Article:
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Realizing stock market crashes: stochastic cusp catastrophe model of returns under time-varying volatility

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  • Baruník, Jozef
  • Kukacka, Jiri

Abstract

This paper develops a two-step estimation methodology that allows us to apply catastrophe theory to stock market returns with time-varying volatility and to model stock market crashes. In the first step, we utilize high-frequency data to estimate daily realized volatility from returns. Then, we use stochastic cusp catastrophe on data normalized by the estimated volatility in the second step to study possible discontinuities in the markets. We support our methodology through simulations in which we discuss the importance of stochastic noise and volatility in a deterministic cusp catastrophe model. The methodology is empirically tested on nearly 27 years of U.S. stock market returns covering several important recessions and crisis periods. While we find that the stock markets showed signs of bifurcation in the first half of the period, catastrophe theory was not able to confirm this behavior in the second half. Translating the results, we find that the U.S. stock market's downturns were more likely to be driven by the endogenous market forces during the first half of the studied period, while during the second half of the period, the exogenous forces seem to be driving the market's instability. The results suggest that the proposed methodology provides an important shift in the application of catastrophe theory to stock markets.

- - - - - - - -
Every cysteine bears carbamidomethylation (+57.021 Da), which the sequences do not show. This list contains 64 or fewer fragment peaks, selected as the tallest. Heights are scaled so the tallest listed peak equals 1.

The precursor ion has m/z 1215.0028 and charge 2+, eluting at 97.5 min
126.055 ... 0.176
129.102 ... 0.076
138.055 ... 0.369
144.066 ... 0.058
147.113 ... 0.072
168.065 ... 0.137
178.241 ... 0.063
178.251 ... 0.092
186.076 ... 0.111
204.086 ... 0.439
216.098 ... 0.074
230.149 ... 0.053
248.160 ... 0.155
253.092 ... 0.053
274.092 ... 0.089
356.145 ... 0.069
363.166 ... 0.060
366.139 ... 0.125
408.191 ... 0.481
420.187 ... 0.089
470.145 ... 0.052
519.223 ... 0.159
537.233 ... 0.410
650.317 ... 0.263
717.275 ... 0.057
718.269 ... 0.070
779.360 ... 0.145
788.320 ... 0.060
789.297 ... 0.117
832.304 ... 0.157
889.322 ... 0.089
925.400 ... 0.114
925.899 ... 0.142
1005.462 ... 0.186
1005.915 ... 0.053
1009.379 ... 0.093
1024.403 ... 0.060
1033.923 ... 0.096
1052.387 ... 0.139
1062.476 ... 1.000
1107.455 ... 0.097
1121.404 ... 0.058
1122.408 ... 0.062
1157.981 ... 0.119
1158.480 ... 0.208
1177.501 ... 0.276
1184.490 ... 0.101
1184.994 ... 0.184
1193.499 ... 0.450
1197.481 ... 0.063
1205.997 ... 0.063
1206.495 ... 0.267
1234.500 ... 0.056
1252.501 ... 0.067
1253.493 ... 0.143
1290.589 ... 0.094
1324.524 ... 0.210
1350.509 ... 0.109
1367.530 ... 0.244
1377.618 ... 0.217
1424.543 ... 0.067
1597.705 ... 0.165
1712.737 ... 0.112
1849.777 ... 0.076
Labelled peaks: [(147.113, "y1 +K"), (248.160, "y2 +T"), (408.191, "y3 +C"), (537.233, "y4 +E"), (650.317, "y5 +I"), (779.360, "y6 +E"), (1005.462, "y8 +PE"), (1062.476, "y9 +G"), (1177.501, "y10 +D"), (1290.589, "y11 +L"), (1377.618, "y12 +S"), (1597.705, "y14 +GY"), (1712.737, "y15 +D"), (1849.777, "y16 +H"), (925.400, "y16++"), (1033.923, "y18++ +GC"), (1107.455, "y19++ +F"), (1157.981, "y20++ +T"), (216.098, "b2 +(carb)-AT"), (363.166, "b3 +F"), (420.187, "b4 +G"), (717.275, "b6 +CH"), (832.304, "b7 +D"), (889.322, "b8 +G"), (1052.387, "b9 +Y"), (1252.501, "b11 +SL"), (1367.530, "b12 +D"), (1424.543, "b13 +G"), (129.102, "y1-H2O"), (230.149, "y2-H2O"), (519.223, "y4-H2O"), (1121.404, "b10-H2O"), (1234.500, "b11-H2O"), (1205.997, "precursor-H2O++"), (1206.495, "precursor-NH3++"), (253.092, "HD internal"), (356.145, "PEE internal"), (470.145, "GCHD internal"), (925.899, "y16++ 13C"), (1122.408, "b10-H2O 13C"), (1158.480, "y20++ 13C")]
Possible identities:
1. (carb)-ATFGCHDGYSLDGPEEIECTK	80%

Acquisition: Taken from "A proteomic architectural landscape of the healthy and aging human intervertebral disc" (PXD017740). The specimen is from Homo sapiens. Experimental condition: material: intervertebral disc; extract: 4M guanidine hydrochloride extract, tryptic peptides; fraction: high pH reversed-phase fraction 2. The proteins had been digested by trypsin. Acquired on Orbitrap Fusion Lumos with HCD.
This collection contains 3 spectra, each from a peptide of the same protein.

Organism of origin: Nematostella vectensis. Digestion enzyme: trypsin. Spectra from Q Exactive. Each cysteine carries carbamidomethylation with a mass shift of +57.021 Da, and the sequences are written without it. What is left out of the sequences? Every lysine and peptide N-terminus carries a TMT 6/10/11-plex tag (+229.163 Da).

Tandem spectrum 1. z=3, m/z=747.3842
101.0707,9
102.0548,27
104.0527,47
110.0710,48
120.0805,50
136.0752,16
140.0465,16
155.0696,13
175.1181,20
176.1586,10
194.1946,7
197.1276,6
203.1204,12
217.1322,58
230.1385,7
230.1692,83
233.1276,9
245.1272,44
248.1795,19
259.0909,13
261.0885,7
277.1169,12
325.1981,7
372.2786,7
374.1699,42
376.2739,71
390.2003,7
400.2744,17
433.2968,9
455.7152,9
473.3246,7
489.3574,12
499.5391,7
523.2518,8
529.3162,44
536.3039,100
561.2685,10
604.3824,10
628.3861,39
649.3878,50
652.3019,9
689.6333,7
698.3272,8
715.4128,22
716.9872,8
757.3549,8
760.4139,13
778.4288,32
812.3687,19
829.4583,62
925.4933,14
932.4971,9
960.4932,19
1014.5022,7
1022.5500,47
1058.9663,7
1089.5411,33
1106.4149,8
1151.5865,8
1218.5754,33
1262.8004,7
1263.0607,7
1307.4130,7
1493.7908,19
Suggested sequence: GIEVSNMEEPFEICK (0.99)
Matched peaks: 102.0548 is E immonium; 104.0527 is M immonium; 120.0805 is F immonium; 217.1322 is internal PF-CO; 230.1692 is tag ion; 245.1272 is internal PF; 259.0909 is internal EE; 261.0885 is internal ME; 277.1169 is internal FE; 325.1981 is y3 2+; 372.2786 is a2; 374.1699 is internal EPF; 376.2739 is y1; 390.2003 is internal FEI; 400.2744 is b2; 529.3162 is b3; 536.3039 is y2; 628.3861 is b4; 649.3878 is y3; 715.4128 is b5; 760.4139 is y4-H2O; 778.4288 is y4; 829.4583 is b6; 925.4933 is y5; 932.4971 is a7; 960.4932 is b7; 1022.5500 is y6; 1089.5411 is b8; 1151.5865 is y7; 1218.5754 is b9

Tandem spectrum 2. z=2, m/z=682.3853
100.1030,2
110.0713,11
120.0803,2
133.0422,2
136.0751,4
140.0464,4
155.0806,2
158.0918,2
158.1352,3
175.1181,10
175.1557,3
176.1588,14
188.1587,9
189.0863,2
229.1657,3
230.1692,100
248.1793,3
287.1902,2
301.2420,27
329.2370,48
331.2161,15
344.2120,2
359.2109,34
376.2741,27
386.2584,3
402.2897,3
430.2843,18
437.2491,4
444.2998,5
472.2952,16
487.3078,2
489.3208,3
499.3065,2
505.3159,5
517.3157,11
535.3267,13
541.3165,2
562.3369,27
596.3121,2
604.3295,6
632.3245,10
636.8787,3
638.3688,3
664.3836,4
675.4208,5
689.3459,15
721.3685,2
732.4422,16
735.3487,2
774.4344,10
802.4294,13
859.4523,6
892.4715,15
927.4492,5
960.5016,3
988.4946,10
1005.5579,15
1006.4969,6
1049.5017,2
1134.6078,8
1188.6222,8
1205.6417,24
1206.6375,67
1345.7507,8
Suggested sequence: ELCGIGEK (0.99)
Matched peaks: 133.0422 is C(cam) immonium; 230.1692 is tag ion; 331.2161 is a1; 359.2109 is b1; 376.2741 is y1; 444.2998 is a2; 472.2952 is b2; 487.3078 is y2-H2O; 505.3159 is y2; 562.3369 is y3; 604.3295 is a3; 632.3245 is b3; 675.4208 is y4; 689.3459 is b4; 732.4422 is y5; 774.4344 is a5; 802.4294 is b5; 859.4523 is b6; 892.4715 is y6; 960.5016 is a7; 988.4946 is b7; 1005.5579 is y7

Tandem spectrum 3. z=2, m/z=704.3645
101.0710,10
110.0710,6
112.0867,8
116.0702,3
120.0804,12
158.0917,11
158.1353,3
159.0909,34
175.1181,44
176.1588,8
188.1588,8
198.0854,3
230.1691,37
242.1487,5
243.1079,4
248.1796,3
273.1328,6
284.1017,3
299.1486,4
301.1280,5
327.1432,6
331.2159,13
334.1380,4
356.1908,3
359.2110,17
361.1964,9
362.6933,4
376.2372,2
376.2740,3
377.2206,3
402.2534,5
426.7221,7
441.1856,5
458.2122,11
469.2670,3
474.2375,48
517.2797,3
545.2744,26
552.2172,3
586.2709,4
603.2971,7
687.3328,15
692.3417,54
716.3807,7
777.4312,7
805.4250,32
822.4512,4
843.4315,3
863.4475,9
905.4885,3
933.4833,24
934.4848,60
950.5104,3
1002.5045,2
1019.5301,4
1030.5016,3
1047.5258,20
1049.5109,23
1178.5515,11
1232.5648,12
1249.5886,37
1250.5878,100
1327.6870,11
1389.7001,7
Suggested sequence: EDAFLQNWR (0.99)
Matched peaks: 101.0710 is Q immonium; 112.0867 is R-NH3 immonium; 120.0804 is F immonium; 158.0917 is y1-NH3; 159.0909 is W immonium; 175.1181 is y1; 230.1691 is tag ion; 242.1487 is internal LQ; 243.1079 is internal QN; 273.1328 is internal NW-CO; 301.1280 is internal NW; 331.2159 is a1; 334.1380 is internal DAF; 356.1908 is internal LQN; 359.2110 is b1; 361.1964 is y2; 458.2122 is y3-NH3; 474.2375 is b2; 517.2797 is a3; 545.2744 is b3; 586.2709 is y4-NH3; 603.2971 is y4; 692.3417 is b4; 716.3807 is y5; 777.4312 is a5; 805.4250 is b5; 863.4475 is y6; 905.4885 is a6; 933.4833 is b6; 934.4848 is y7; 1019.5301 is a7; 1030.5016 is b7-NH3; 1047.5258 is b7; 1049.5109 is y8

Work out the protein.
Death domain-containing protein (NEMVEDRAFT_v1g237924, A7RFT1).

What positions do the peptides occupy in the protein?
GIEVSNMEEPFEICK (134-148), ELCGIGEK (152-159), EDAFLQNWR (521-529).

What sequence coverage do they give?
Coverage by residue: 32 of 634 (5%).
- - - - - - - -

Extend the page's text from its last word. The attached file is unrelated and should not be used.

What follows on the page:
Suggested Citation

  • Baruník, Jozef & Kukacka, Jiri, 2014. "Realizing stock market crashes: stochastic cusp catastrophe model of returns under time-varying volatility," FinMaP-Working Papers 15, Collaborative EU Project FinMaP - Financial Distortions and Macroeconomic Performance: Expectations, Constraints and Interaction of Agents.
  • Handle: RePEc:zbw:fmpwps:15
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    References listed on IDEAS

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    Cited by:

    1. Dennis Wesselbaum, 2017. "Catastrophe theory and the financial crisis," Scottish Journal of Political Economy, Scottish Economic Society, vol. 64(4), pages 376-391, September.
    2. Michael S. Harr'e & Adam Harris & Scott McCallum, 2019. "Singularities and Catastrophes in Economics: Historical Perspectives and Future Directions," Papers 1907.05582, arXiv.org.
    3. Kukacka, Jiri & Barunik, Jozef, 2017. "Estimation of financial agent-based models with simulated maximum likelihood," Journal of Economic Dynamics and Control, Elsevier, vol. 85(C), pages 21-45.
    4. Michael S. Harr'e, 2018. "Multi-agent Economics and the Emergence of Critical Markets," Papers 1809.01332, arXiv.org.
    5. Wang, J., 2015. "Can a stochastic cusp catastrophe model explain housing market crashes?," CeNDEF Working Papers 15-12, Universiteit van Amsterdam, Center for Nonlinear Dynamics in Economics and Finance.
    6. Kukacka, Jiri & Kristoufek, Ladislav, 2020. "Do ‘complex’ financial models really lead to complex dynamics? Agent-based models and multifractality," Journal of Economic Dynamics and Control, Elsevier, vol. 113(C).
    7. Bolgorian, Meysam, 2019. "Can a cusp catastrophe model describe the effect of sanctions on exchange rates?," Economics Discussion Papers 2019-2, Kiel Institute for the World Economy (IfW).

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    Keywords

    stochastic cusp catastrophe model; realized volatility; bifurcations; stock market crash;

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